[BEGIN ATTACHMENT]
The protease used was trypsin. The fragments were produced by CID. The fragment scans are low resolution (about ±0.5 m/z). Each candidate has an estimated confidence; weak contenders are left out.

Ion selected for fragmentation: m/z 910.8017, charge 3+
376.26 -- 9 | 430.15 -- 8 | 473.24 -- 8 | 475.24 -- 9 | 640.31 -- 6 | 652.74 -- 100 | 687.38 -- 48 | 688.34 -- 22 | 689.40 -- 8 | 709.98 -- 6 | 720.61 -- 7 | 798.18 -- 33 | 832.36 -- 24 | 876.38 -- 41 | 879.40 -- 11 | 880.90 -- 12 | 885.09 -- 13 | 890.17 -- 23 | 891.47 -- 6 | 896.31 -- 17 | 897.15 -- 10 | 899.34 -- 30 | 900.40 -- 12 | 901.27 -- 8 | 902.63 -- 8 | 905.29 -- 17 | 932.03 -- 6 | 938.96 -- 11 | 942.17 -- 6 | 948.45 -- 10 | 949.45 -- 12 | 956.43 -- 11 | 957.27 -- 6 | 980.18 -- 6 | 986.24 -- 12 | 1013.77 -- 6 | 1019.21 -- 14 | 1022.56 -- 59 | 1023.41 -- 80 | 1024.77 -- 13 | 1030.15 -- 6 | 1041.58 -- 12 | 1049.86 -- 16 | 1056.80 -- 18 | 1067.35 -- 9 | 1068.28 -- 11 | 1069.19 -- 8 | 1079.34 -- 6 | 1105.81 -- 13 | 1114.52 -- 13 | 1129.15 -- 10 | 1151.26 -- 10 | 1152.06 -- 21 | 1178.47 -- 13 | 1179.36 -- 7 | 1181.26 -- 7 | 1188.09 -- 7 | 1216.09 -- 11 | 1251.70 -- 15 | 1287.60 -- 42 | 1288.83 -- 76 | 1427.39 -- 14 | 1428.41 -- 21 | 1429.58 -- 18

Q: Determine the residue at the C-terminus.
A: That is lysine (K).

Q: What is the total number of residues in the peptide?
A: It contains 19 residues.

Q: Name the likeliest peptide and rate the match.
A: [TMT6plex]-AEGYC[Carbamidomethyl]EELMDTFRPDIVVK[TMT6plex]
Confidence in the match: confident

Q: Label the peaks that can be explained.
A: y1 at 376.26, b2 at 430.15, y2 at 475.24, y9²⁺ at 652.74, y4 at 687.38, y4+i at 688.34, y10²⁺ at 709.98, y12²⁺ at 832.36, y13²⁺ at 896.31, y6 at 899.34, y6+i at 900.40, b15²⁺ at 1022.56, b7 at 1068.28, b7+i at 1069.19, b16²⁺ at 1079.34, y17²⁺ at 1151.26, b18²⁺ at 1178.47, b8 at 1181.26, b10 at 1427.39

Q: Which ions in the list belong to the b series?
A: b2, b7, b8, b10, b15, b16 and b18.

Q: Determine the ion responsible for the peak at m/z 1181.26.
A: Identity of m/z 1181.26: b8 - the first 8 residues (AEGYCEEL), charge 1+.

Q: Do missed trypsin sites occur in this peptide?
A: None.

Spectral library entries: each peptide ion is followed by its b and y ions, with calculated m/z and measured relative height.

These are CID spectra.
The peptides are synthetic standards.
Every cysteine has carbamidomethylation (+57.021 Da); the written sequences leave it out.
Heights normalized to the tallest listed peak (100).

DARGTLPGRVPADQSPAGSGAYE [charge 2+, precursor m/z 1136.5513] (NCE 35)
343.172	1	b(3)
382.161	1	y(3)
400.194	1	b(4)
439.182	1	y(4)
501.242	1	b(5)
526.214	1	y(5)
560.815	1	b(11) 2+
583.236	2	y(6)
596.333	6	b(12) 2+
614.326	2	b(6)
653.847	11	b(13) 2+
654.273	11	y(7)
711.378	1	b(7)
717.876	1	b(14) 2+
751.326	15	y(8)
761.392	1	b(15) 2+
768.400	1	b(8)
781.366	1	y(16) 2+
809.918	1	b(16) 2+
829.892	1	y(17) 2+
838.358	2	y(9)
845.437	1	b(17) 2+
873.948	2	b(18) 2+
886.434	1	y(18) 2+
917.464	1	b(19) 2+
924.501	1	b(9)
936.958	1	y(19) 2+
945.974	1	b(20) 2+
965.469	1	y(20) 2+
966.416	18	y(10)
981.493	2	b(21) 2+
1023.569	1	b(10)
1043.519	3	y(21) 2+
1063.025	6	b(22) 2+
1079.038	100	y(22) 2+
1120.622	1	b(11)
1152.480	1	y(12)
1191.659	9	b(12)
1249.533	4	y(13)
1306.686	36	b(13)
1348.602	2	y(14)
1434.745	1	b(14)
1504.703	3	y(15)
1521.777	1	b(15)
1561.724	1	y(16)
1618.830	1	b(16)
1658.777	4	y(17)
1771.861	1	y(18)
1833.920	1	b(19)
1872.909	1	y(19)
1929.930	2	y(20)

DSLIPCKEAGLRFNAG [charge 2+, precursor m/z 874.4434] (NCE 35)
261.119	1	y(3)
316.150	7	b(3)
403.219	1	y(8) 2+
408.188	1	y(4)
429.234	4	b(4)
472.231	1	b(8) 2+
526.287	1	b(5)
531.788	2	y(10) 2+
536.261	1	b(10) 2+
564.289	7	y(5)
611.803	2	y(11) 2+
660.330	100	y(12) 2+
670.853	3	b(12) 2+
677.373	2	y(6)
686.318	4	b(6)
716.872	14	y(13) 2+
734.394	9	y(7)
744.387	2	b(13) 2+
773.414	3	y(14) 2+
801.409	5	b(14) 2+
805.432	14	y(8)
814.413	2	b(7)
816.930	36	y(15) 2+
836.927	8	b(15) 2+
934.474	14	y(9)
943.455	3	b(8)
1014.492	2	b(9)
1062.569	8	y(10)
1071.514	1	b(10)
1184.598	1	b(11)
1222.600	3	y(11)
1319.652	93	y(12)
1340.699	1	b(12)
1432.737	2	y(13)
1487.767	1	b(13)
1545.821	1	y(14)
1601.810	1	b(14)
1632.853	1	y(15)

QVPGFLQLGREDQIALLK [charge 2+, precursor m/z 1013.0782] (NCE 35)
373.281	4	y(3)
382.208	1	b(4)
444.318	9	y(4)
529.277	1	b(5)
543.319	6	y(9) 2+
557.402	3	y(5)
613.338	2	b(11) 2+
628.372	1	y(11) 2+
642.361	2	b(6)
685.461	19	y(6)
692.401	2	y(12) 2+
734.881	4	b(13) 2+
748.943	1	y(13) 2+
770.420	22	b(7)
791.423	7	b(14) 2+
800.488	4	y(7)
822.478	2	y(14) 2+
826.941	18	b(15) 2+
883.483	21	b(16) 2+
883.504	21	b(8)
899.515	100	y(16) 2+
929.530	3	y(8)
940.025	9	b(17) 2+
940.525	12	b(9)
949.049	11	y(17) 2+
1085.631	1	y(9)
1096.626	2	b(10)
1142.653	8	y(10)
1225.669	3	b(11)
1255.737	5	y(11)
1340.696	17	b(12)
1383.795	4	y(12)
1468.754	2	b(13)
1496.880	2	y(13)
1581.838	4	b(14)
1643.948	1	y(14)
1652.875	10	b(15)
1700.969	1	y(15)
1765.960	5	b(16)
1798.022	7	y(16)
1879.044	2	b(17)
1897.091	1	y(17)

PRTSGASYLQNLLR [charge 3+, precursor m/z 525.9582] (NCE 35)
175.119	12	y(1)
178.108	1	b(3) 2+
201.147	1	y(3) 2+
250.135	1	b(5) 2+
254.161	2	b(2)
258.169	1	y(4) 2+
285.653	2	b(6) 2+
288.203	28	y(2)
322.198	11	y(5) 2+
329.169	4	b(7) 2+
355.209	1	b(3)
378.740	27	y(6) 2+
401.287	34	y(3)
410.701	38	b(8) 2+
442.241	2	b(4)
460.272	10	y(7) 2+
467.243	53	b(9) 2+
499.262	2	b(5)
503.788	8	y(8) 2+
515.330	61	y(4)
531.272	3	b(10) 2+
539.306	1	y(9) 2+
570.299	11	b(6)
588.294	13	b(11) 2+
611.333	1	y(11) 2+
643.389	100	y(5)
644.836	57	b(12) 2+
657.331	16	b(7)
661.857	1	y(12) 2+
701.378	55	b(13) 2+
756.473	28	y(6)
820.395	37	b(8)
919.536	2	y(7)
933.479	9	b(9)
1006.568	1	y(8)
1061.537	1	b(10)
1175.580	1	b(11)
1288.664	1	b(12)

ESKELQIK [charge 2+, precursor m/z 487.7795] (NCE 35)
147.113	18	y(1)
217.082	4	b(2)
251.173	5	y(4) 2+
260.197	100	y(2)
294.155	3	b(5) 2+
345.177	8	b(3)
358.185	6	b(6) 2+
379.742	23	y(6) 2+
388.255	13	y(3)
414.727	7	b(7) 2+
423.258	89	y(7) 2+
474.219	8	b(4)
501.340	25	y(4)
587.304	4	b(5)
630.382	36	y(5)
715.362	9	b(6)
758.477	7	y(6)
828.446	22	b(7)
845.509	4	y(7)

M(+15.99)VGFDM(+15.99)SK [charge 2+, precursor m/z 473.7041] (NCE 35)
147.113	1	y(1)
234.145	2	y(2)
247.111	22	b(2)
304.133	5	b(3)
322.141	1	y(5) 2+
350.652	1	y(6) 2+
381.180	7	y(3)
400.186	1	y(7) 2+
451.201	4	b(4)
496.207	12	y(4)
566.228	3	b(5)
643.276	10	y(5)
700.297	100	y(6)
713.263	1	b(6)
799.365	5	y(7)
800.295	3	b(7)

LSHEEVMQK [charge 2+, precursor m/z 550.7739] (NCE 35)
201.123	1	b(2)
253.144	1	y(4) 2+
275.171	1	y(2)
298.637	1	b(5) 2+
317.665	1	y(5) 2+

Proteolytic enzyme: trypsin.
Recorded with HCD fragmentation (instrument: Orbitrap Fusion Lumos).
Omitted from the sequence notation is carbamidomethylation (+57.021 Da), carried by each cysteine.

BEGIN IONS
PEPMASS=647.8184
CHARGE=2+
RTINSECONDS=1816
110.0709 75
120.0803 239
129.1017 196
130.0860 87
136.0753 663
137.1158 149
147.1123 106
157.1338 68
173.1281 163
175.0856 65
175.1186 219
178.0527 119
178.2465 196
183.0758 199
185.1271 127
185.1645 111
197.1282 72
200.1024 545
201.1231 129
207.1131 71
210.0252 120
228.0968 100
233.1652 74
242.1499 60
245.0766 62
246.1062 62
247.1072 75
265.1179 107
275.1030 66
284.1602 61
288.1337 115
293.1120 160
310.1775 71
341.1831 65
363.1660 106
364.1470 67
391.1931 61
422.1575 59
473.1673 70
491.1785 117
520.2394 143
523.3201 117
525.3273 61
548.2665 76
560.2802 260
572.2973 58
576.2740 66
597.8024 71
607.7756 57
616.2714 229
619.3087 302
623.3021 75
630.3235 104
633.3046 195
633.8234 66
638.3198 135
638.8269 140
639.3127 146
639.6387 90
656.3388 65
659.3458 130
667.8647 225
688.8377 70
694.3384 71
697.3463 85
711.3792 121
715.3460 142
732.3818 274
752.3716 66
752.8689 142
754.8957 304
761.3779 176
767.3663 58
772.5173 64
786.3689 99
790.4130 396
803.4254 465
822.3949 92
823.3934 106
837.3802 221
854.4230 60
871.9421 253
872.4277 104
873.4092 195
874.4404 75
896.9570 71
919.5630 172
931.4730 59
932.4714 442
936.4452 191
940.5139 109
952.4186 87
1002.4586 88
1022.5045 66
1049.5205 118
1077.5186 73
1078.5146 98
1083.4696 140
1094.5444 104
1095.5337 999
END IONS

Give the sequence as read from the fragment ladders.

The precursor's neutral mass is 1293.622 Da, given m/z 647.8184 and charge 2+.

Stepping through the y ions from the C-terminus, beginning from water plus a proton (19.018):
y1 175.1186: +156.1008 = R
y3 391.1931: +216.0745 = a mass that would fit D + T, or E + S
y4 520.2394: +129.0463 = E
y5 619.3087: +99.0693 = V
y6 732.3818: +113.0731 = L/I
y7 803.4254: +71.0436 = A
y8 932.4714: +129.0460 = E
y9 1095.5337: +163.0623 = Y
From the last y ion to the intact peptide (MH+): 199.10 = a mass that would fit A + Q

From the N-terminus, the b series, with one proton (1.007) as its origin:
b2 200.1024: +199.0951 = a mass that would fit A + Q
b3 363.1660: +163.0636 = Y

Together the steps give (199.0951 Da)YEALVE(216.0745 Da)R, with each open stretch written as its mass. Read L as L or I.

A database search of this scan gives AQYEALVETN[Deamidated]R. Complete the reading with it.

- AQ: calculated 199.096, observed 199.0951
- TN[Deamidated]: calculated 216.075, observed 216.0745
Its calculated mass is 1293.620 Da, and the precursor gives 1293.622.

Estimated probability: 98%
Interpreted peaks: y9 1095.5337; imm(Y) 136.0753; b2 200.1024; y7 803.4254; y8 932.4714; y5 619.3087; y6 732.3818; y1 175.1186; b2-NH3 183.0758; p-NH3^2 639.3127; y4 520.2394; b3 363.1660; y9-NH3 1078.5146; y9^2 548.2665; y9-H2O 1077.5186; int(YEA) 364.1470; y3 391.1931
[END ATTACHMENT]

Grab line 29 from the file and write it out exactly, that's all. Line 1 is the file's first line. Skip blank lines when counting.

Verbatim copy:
501.242	1	b(5)